Studies reveal that consumers are warming back up to brand activations and that the pandemic will create even higher demand for multi-generational housing.

Experiential retail’s early revival

When we canvassed the industry to find out what the future of experiential retail might be post-pandemic, the experts we interviewed – whilst not entirely comfortable with the concept itself –were cautiously optimistic. That belief has been borne out by a new YouGov study, which shows that a significant minority of US consumers are already reengaging with brand activations. And many more plan to do so soon. A fifth have recently attended a pop-up shop, while 17 per cent have visited a brand installation. Millennials are the most eager to interact with brands in this way, with just under a quarter either ‘very likely’ or ‘somewhat likely’ to visit a brand-organized event in the next 12 months. As retail futurist Howard Saunders recently told Frame: ‘The demise of conventional advertising combined with the rise of online retail has certainly given birth to some innovative and engaging brand spaces. These stores have shone a harsh light on our more mundane and lacklustre retail, a light which does not fade just because we face another crisis. In fact, there will be a greater demand for engaging places that entertain and inform safely.’

The decade of the home

2020 has forced many of us to consider the concept of ‘home’ more intensely than we have in several generations. As a spatial category, it’s been forced to take on many new roles, some expected – others less so. As a sense of place, it’s seen many look again at what’s available on their doorstep and reinvest, both emotionally and monetarily, in the area in which they live. Consultants Accenture think this domestic mindset will echo throughout the 2020s, ushering in what they term the ‘decade of the home’. The assertion is supported by two new international surveys, which found that, despite the lifting of many restrictions, 69 per cent of people expect to do most of their socializing over the next six months either in their home, a friend’s home or virtually. Just over half are committed to home working long-term.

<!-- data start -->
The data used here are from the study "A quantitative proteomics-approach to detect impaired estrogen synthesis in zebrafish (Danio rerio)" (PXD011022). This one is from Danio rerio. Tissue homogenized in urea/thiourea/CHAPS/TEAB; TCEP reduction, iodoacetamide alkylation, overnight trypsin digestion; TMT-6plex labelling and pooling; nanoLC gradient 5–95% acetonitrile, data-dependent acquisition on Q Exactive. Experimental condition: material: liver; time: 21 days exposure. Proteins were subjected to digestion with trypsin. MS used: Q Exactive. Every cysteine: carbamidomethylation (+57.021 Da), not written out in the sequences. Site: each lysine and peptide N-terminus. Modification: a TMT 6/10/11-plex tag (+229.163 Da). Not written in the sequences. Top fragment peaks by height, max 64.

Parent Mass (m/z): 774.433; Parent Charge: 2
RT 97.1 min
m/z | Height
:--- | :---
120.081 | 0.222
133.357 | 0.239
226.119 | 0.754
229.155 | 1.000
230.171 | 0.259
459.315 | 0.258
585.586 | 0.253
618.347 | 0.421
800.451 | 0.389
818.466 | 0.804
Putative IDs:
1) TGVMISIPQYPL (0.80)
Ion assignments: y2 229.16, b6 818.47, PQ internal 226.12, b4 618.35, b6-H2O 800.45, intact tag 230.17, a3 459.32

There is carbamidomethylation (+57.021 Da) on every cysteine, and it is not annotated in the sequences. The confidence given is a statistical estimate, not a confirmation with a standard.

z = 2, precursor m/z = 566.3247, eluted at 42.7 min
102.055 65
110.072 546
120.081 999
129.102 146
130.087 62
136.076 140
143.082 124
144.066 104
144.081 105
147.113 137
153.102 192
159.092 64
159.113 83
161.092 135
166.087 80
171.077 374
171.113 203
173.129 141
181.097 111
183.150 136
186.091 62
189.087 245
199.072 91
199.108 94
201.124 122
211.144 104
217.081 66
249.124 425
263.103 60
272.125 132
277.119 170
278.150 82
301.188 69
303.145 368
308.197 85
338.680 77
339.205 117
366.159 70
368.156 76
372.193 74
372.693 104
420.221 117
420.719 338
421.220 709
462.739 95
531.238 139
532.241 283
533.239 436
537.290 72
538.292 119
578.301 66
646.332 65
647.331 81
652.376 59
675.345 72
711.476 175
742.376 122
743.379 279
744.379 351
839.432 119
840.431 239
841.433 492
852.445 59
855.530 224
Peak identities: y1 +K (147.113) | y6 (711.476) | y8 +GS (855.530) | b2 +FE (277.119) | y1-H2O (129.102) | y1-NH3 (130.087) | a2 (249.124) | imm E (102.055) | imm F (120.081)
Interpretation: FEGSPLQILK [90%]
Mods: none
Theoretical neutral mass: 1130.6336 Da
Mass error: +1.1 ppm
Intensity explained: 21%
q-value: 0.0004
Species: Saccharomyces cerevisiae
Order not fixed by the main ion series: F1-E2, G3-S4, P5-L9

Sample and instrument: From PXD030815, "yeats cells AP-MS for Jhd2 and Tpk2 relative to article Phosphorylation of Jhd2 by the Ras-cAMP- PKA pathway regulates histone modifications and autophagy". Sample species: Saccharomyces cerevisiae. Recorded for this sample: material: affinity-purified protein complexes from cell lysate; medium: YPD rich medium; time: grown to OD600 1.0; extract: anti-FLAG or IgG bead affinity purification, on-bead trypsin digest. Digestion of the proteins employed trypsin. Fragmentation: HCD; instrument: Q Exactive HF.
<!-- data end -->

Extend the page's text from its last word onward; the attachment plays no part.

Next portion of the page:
Support for local businesses will be sustained too, with 56 per cent of respondents reporting that the pandemic had caused them to shop more in their immediate community and 84 per cent intending to make it a permanent habit. ‘Home is now the new frontier – it’s become the workplace, the schoolroom, the place to try new hobbies, the place to socialize and a safe sanctuary – so companies must account for this reality,’ says Oliver Wright, head of Accenture’s global Consumer Goods practice.

A multi-generation migration

For the rest of us, cohabiting with our extended family may be less an occasional luxury and more a permanent necessity. We covered a range of multi-generational houses over the last couple of years, a typology that was reemerging in response to several socioeconomic pressures, from loneliness to house prices to the cost of child care. Now it looks like the pandemic has given the homeward migration another boost. According to research by real estate marketplace Zillow, 2.7 million adults in the US moved in with a parent or grandparent in March and April, taking the total number to 32 million – the highest on record.

A majority of those who moved home this year were from Generation Z, aged between 18 and 25 years old. More recent data from the US’ monthly unemployment survey found that around 35 per cent of Americans in their twenties lived with a parent or grandparent in June 2020, up from just over 30 per cent in February. With the World Bank predicting that the global economy is about to suffer the worst recession since World War II, the situation is only likely to get worse. Designing properties that have the capacity and flexibility enough to accommodate such shifts in occupancy should be high on developers’ priorities.

Hero image: A multi-generational house in Amsterdam by BETA.